Stott’s basic approach is to define a set of criteria for what might be considered a good transit map (as we have outlined above), and then use a hill-climbing algorithm to find an optimal visualization. He breaks the visualization strategy into multiple stages, starting with grid alignment and finishing with label placement.
At each phase, software “guesses” what a good map might be, and subsequently an evaluation function is run on the resulting map. If the current guess is better than the previous guess, then the software uses the current guess as the basis from which to generate its next guess. An optimal solution is reached when the algorithm has achieved a high score that other guesses are unable to best—that is to say, the algorithm will have reached the peak of the hill.
A full overview of this algorithm is beyond the scope of this review, but can be found in section 3 of the thesis.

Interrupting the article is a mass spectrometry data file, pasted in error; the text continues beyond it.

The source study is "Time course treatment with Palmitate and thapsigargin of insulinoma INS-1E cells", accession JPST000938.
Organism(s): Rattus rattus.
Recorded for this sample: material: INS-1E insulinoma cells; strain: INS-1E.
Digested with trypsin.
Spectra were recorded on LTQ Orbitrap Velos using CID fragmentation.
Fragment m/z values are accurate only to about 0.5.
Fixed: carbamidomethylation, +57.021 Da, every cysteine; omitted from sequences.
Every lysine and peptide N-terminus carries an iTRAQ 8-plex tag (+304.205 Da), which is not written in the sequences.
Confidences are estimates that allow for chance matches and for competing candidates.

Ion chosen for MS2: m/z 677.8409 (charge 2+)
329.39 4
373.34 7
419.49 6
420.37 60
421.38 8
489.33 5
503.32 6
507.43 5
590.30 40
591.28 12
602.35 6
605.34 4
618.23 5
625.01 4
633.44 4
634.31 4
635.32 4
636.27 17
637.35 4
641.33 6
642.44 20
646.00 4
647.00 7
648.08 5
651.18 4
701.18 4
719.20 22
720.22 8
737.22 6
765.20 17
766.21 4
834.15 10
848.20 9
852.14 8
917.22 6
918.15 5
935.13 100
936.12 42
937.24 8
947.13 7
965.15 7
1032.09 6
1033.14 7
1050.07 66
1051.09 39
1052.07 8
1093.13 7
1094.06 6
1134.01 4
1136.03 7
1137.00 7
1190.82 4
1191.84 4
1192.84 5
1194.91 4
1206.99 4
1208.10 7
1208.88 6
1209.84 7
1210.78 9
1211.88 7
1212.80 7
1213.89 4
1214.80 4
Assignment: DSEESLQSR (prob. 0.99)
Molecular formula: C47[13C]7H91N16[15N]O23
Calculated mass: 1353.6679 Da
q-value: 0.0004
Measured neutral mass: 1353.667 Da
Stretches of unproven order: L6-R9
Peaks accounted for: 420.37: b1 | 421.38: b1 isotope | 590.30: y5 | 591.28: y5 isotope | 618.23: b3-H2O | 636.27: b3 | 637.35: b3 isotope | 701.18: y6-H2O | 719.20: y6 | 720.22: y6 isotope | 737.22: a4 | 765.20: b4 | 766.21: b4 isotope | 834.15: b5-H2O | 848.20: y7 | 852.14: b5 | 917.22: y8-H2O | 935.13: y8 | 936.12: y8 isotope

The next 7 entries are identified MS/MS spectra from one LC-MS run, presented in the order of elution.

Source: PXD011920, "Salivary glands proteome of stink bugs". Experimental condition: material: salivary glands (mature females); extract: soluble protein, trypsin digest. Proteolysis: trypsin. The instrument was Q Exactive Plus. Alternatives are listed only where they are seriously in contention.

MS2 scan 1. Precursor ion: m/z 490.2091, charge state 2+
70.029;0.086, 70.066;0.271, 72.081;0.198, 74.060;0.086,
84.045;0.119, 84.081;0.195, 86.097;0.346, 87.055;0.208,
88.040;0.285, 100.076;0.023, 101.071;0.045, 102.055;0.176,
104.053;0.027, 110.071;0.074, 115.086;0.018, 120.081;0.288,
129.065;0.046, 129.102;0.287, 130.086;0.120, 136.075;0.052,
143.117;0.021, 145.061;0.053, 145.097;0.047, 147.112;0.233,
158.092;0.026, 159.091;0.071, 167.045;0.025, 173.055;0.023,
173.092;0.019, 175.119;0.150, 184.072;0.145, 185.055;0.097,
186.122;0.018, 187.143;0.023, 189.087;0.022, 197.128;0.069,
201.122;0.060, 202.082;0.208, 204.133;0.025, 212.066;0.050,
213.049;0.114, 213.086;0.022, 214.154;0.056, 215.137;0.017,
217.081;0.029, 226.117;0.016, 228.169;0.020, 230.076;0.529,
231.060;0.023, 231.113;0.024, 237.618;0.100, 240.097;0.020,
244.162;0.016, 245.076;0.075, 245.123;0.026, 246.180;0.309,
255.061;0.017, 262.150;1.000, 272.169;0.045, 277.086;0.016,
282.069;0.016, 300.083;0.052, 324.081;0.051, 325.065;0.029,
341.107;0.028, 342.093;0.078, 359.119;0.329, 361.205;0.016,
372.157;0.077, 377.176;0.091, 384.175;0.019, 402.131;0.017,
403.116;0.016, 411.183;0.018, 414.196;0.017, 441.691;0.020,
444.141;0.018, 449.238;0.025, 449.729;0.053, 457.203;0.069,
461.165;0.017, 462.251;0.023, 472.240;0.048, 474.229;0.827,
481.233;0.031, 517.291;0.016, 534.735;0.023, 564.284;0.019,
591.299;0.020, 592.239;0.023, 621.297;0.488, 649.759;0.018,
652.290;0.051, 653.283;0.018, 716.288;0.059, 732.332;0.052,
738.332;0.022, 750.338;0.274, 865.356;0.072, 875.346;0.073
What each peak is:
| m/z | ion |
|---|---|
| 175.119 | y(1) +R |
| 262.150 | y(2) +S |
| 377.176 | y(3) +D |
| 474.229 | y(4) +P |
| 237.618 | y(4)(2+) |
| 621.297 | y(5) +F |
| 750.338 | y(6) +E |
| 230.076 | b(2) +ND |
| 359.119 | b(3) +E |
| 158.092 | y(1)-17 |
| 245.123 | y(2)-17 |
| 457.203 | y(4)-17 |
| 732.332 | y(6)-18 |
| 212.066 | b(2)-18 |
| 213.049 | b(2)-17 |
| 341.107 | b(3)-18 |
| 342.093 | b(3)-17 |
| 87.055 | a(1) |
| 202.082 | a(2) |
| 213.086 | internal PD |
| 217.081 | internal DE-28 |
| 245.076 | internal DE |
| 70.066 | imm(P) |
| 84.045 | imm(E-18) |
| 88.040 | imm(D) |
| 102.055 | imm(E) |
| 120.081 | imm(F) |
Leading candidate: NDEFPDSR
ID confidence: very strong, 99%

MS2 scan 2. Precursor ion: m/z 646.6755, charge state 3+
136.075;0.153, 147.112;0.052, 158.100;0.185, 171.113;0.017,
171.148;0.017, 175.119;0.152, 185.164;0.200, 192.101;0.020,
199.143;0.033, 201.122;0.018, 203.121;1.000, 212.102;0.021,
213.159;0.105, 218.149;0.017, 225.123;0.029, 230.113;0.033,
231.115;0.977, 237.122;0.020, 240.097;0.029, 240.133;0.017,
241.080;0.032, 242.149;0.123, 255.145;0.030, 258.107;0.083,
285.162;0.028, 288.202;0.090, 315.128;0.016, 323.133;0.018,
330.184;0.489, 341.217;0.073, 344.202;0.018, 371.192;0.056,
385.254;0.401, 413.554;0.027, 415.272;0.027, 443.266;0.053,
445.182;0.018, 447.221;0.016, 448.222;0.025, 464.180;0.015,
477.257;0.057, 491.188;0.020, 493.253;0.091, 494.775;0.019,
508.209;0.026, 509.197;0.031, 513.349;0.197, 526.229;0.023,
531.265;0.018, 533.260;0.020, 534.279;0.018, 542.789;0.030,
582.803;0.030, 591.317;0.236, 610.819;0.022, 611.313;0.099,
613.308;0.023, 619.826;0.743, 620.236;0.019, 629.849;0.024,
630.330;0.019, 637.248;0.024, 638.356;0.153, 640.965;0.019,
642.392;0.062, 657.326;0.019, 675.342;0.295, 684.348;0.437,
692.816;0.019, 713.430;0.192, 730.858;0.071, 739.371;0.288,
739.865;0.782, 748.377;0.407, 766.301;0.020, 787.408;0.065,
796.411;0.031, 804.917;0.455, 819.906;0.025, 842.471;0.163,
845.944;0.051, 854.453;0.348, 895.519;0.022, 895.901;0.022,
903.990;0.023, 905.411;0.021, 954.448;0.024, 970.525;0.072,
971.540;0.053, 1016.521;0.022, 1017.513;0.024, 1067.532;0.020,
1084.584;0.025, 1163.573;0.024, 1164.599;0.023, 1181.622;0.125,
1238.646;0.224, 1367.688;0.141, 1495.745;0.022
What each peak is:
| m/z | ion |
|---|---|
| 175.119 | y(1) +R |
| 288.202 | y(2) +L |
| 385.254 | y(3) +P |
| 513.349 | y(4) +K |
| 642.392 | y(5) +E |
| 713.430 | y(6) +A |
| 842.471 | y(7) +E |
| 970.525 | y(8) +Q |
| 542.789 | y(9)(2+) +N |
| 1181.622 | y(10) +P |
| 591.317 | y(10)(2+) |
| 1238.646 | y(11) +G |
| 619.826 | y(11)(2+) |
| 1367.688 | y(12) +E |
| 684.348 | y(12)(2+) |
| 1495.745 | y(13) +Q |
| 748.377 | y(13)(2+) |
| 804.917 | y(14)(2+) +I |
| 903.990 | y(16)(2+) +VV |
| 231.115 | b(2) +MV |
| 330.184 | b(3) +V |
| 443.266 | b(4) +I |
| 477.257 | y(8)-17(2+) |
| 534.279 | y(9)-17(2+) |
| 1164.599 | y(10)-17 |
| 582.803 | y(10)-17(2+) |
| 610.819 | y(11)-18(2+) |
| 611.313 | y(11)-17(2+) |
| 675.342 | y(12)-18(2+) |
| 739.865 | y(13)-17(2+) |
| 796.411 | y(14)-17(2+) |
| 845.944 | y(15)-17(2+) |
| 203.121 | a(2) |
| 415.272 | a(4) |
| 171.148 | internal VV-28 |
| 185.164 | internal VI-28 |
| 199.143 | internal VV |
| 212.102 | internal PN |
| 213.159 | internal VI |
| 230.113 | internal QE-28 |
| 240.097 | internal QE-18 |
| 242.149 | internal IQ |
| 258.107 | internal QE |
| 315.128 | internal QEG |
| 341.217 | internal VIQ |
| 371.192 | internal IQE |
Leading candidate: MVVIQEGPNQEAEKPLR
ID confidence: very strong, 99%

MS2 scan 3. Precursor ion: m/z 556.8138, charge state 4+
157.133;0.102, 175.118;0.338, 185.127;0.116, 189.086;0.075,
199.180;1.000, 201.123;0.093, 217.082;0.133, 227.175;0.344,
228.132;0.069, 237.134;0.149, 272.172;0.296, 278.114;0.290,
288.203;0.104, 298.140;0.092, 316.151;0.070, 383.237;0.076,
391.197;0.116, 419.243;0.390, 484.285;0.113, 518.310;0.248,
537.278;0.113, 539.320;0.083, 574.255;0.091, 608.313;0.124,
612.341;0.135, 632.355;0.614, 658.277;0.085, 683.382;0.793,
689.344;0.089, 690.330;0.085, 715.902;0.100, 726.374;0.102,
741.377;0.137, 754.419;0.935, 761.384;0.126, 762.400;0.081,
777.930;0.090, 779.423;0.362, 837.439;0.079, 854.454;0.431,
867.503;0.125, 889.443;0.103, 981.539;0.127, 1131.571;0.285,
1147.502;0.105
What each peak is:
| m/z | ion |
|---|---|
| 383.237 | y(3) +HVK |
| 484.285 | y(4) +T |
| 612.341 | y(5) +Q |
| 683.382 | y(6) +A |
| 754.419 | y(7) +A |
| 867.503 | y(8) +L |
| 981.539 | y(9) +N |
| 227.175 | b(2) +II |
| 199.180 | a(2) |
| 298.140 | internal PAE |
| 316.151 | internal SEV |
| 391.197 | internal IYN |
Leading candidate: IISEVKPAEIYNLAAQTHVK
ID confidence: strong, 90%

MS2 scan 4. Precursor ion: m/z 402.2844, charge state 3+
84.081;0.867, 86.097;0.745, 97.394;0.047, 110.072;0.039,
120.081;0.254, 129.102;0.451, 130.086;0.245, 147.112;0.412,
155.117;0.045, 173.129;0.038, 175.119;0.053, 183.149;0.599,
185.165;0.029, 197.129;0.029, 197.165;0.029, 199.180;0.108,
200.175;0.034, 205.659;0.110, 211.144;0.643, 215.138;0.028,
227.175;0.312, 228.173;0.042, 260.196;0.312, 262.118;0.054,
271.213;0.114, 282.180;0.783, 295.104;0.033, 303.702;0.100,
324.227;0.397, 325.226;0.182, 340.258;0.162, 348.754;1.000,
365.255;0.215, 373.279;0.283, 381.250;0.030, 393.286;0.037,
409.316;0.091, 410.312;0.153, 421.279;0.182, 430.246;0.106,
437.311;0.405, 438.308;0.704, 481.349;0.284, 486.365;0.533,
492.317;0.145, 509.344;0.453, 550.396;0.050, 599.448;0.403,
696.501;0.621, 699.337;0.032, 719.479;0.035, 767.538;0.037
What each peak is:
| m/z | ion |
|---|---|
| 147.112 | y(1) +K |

Engaging tourists and travelers
Stott tests his computer-generated maps (a wide variety of city transit maps were used) by having individuals compare his maps with both their geographic and official counterparts. The results are mostly positive. Travelers find the diagrammatic maps on the whole to be better than their geographically-oriented counterparts. Computer generated maps tend to score against official maps, and many in fact preferred Stott’s maps to the official ones. The automatically-generated maps rate especially well when travelers were asked to estimate an optimal route from one place to another within a transit system.